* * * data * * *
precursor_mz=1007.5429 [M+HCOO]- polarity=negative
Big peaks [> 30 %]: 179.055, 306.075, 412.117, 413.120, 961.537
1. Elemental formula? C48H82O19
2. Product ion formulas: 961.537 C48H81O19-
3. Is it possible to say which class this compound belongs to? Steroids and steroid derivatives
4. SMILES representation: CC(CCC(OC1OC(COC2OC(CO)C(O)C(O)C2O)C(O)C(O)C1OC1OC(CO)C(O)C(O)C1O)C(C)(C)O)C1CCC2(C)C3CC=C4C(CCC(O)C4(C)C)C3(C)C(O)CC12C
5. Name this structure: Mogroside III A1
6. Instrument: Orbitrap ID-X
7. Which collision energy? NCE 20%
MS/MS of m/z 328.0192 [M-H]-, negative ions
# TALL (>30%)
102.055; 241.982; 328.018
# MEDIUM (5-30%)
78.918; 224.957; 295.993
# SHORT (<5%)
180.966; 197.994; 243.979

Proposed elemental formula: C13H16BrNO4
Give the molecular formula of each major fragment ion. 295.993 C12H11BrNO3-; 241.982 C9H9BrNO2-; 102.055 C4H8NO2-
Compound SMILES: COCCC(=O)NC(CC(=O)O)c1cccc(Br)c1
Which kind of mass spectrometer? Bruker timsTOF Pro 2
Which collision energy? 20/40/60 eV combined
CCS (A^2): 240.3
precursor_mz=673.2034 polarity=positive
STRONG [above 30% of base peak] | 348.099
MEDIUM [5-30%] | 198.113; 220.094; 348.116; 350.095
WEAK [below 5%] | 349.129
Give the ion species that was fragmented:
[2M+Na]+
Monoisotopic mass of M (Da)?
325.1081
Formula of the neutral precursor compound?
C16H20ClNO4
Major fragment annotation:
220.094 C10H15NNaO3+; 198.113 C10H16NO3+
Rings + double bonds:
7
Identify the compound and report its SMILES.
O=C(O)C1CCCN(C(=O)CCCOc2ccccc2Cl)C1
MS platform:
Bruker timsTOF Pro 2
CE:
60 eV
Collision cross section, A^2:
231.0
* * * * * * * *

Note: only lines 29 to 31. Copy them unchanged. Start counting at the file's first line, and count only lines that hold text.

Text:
Monoisotopic mass of M (Da)?
325.1081
Formula of the neutral precursor compound?